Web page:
Kampala, Uganda | THE INDEPENDENT | The Central Bank has noted that the easing of the Covid-19 lockdown has led to economic growth recovery.
In its latest monetary policy statement, the BOU says the easing of the lockdown, the stability of the exchange rate, as well as a feeble improvement in both foreign and domestic demand are supporting economic growth recovery.
In May, the government started easing the restrictions on parts of the economy, which had been affected by the Covid- 19 pandemic.
The first to be eased included reopening of hardware shops, markets, mechanical shop, insurance companies, restaurants and public transport and since then sectors like tourism, public transport and schools have been allowed to operate. Main contributors to growth, like tourism and trade were also most affected especially because of closed borders and restrictions in domestic travel.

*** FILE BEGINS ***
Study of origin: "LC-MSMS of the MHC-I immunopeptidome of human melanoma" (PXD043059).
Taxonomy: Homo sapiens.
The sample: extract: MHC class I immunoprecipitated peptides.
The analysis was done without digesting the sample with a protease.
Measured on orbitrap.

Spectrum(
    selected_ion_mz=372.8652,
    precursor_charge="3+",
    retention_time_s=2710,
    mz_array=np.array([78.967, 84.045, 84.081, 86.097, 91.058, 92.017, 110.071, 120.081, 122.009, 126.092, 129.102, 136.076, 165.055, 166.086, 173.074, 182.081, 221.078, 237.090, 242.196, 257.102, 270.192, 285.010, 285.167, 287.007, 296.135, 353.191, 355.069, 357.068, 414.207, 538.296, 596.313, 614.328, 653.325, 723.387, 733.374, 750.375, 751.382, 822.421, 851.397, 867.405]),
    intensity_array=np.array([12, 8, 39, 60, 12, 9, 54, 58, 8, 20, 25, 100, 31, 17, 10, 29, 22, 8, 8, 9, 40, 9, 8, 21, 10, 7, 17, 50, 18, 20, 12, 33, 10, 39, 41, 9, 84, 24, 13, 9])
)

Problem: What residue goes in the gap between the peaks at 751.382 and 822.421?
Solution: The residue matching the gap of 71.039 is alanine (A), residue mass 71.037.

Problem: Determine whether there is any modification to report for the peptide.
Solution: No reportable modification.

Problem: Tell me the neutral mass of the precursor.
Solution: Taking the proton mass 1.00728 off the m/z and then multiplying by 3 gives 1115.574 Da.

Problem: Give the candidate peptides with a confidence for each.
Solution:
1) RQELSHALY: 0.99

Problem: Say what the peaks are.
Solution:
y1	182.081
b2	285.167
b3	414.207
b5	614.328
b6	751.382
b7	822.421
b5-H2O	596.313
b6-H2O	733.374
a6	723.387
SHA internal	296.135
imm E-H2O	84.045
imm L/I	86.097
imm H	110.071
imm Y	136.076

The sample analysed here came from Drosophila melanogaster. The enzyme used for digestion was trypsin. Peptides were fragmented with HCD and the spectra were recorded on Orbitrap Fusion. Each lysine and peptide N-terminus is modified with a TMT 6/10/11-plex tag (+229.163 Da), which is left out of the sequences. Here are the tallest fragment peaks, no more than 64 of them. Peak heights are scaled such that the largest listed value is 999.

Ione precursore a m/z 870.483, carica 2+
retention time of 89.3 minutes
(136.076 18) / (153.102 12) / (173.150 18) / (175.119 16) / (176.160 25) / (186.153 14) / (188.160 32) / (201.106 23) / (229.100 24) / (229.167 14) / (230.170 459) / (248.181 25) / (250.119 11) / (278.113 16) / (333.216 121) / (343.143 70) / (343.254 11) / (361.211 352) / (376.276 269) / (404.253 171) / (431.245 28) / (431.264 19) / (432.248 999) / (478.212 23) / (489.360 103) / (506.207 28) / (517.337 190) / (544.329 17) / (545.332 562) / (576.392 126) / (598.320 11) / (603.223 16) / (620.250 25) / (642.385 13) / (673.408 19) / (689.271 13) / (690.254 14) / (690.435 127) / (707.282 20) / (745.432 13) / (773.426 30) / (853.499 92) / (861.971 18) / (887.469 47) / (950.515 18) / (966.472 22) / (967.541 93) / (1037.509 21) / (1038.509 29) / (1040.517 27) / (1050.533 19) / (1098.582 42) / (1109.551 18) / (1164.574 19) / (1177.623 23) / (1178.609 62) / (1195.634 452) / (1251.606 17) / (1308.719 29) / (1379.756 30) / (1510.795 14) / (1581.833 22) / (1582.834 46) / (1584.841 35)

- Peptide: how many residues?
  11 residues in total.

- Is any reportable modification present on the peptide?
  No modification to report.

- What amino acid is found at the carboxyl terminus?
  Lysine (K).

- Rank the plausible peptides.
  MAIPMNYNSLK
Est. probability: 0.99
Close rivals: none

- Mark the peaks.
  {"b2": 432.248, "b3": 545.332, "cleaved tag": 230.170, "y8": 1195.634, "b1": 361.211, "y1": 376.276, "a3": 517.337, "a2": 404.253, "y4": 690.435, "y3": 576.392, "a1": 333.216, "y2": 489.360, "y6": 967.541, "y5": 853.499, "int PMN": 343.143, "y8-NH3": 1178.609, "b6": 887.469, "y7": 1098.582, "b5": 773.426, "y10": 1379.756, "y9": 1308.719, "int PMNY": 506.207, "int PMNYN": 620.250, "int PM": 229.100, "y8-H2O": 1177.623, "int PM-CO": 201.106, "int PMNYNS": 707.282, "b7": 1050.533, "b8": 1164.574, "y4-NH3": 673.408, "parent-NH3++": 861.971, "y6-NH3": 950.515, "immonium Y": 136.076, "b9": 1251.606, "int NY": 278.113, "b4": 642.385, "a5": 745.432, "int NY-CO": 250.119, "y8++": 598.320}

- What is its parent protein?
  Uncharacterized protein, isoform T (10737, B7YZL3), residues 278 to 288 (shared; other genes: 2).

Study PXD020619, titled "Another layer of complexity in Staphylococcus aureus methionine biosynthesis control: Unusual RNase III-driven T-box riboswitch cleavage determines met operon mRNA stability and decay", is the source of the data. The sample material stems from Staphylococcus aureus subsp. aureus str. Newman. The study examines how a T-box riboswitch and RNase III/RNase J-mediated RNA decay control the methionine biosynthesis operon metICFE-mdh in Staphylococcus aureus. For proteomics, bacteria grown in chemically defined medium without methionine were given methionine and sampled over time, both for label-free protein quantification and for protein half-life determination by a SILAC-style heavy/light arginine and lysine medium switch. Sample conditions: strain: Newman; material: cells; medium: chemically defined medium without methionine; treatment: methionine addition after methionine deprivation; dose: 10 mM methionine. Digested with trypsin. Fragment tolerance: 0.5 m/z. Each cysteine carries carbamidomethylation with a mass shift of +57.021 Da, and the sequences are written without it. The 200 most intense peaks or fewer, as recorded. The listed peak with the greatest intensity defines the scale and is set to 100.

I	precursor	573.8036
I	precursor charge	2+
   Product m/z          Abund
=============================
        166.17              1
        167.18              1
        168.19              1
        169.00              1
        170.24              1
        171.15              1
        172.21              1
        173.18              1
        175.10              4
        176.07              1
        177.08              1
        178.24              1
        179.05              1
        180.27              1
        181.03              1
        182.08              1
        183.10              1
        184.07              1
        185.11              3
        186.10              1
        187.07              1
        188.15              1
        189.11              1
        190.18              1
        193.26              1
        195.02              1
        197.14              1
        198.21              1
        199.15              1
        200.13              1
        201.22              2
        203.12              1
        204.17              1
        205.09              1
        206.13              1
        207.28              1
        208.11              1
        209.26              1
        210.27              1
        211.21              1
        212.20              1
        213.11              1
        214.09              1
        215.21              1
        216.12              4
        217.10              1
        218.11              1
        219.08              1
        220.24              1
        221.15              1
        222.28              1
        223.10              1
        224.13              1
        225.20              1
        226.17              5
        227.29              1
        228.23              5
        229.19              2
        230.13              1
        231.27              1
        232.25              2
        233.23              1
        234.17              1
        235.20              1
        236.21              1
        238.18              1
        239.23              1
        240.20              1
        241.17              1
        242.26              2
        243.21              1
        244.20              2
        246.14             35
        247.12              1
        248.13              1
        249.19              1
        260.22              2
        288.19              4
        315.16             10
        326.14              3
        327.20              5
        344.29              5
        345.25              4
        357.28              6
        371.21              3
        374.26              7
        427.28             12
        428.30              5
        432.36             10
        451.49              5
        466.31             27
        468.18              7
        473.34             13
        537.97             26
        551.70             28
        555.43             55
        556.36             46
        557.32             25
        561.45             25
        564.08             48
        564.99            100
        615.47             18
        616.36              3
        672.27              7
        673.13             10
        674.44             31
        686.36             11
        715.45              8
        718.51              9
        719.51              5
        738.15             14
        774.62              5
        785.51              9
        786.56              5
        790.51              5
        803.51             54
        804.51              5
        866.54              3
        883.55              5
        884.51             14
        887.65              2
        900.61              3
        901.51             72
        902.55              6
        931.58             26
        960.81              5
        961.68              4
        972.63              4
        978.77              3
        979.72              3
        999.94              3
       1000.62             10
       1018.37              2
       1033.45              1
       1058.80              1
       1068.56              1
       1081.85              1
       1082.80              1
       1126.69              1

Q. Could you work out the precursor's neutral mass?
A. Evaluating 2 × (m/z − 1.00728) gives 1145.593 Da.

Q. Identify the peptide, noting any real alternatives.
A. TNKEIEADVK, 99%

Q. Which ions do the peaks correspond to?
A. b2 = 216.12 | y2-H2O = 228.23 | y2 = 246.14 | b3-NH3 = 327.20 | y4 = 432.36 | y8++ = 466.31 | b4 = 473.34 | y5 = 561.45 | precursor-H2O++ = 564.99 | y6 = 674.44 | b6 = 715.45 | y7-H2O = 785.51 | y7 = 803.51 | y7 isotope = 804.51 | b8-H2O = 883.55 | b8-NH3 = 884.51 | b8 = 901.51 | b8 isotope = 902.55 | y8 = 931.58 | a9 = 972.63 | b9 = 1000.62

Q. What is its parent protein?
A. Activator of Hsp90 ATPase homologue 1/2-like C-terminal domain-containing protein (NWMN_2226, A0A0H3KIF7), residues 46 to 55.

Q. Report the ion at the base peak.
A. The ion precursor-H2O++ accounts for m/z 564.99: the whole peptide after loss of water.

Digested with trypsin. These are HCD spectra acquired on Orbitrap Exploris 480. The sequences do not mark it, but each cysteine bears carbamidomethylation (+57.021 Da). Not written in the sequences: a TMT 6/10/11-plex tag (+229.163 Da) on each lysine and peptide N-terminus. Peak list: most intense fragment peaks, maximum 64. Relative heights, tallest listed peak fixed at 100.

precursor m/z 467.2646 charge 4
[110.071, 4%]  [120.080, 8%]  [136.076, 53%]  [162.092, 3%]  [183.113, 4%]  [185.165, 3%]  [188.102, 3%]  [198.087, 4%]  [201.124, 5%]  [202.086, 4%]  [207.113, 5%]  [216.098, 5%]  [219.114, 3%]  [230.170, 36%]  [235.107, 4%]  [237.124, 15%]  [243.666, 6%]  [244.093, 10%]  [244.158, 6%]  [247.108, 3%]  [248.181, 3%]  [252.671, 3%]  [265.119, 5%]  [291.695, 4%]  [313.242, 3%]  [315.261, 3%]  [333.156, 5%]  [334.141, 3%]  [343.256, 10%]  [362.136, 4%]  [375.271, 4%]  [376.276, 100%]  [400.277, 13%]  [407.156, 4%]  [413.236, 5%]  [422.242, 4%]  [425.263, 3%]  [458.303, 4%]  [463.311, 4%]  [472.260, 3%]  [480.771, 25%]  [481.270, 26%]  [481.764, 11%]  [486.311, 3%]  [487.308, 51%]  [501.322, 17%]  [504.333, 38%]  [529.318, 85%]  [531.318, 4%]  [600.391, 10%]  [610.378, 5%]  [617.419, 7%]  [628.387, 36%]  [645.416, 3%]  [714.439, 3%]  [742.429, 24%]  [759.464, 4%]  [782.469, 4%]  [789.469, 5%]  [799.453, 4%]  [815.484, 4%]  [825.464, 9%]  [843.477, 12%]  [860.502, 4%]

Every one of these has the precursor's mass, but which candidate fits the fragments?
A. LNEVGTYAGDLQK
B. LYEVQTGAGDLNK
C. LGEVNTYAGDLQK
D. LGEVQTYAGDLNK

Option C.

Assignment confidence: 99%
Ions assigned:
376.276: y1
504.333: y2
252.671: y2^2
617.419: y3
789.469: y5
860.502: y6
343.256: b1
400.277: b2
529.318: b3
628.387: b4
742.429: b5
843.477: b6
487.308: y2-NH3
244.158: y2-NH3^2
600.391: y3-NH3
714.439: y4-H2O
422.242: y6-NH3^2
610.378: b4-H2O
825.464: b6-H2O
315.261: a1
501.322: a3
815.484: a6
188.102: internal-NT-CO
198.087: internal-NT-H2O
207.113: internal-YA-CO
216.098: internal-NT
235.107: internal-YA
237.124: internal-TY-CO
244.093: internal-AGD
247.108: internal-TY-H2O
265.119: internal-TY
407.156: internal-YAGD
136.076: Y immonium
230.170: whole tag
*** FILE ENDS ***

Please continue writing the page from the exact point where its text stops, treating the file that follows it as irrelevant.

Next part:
The Bank forecasts that the financial year 2020/2021 will see some growth of between 2.0-3.0 percent, which could to increase to up to 6.0 percent in 2021/22. The pre- pandemic growth estimates of more than 6 percent, is forecast to be attained after 2022.
However, as most sectors are now operating, the 9pm to 6am curfew remains in place, as well as the closure of bars and the entertainment industry, these will continue to affect the speed of economic recovery.
The Central Bank also fears that the Covid- 19 pandemic effects and the fight against it are too uncertain and could result in unforeseen shocks to the economy.
According to the Central Bank Governor, Emmanuel Mutebile, the downside risks to the economic growth projection include the possibility of an increase in new infections and a longer period to get the virus under control.
The Bank also fears that the flow of Private Sector Credit (PSC) could remain subdued due to commercial banks facing increasing Non-Performing Loans (NPLs) and high lending interest rates.
The bank also decided to maintain the Central Bank Rate, the base indicator of the cost of money at 7 percent for the next two months.
The rate has been low to encourage the commercial banks reduce the cost of credit from the current average of 19 percent per annum, so as to boost private sector borrowing and in turn enhance economic activity.
Commercial banks have been announcing reduction in their base lending rates of as low as 16 percent, but ordinary borrowers, who are the majority, usually get loans at interest rates as high as 22 percent.